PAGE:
Opinion

National social emergency

National social emergency

When an impoverished 15-year-old girl gets pregnant, she usually drops out of school, and the disruption in her education can be long-term. The next two or three years are devoted to caring for the baby – unless a second one comes along, and a third…

Such cases, including the repeat pregnancies during the teenage years, are becoming increasingly common nationwide, with even girls as young as 10 getting pregnant, according to population experts. The number of teenage pregnancies has reached such worrisome proportions that President Duterte recently called a multi-agency summit on the problem and declared it a “national social emergency.”

Data gathered by the Commission on Population showed that an average of 196,409 Filipinos aged 15 to 19 years get pregnant each year. That’s about 24 babies born every hour to teenage mothers, or 500 a day, according to Popcom. In 2017, about 2,000 of the pregnancies involved girls aged 10 to 14 years.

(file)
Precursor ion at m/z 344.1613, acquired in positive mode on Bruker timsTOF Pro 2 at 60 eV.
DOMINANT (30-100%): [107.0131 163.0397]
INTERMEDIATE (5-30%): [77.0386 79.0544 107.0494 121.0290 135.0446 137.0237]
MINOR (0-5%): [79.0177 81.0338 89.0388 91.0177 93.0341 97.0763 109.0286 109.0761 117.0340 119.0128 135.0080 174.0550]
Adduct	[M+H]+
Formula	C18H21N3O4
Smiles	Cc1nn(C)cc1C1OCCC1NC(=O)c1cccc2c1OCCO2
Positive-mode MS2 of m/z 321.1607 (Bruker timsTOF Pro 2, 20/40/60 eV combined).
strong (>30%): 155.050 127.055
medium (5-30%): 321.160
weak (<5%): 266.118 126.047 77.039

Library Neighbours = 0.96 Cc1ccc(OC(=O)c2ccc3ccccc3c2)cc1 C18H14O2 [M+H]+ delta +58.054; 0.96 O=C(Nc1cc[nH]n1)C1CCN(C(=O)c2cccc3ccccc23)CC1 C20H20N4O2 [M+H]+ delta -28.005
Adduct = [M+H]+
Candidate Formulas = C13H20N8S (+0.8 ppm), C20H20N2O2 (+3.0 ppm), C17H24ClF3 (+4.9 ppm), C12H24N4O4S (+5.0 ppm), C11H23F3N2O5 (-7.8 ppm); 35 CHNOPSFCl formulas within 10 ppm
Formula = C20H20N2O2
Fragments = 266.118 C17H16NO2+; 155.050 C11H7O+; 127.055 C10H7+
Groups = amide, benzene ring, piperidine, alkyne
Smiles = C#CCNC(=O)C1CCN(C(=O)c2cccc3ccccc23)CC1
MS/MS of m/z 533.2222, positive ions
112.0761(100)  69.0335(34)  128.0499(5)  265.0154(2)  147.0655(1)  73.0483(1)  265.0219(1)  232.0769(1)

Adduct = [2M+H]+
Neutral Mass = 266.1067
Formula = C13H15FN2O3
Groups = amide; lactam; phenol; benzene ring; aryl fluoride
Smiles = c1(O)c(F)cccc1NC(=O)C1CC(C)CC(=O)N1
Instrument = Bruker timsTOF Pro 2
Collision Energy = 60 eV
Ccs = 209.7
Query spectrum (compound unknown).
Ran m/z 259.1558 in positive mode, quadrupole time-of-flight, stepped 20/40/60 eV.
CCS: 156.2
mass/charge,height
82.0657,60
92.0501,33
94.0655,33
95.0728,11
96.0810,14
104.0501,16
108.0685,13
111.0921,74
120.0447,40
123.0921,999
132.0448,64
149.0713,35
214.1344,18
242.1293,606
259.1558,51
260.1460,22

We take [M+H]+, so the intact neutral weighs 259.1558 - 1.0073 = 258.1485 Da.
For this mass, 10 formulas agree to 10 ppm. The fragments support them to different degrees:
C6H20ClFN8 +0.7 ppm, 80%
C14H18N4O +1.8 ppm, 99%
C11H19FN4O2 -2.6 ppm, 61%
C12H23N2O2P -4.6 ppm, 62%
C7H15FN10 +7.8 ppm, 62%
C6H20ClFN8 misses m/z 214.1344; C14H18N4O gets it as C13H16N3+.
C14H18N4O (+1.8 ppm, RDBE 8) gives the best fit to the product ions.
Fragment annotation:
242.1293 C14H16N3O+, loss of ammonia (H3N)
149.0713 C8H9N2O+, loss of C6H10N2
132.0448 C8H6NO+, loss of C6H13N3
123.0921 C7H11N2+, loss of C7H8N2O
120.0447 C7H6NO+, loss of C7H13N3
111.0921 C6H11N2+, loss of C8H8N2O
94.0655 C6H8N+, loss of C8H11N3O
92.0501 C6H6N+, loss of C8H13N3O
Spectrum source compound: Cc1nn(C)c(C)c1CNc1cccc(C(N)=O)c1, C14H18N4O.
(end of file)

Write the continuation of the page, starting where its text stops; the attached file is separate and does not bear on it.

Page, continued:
The social and public health issue has worried even economic planners. The National Economic and Development Authority estimates that lifetime earnings lost by women due to early childbearing can range from P24 billion to a staggering P42 billion.

The number of teenage pregnancies dipped by one percent from 2013 to 2017, according to Popcom. It’s not clear if this had anything to do with a more aggressive push by the Duterte administration for the responsible parenthood and reproductive health law, despite a restraining order issued by the Supreme Court on contraceptives.

The RH efforts, however, are clearly not enough. With the declaration of a national social emergency, the effort will involve not just Popcom and the Department of Health but also the Department of Education and local government units down to the barangays.

Popcom records show that the highest cases of unwanted teenage pregnancies occur among poor households. Often, both mother and child suffer from the consequences, with fewer economic opportunities and weaker health. The implementation of the seven-year-old RH law has been delayed enough. This national emergency deserves the urgent response that is accorded other emergency cases.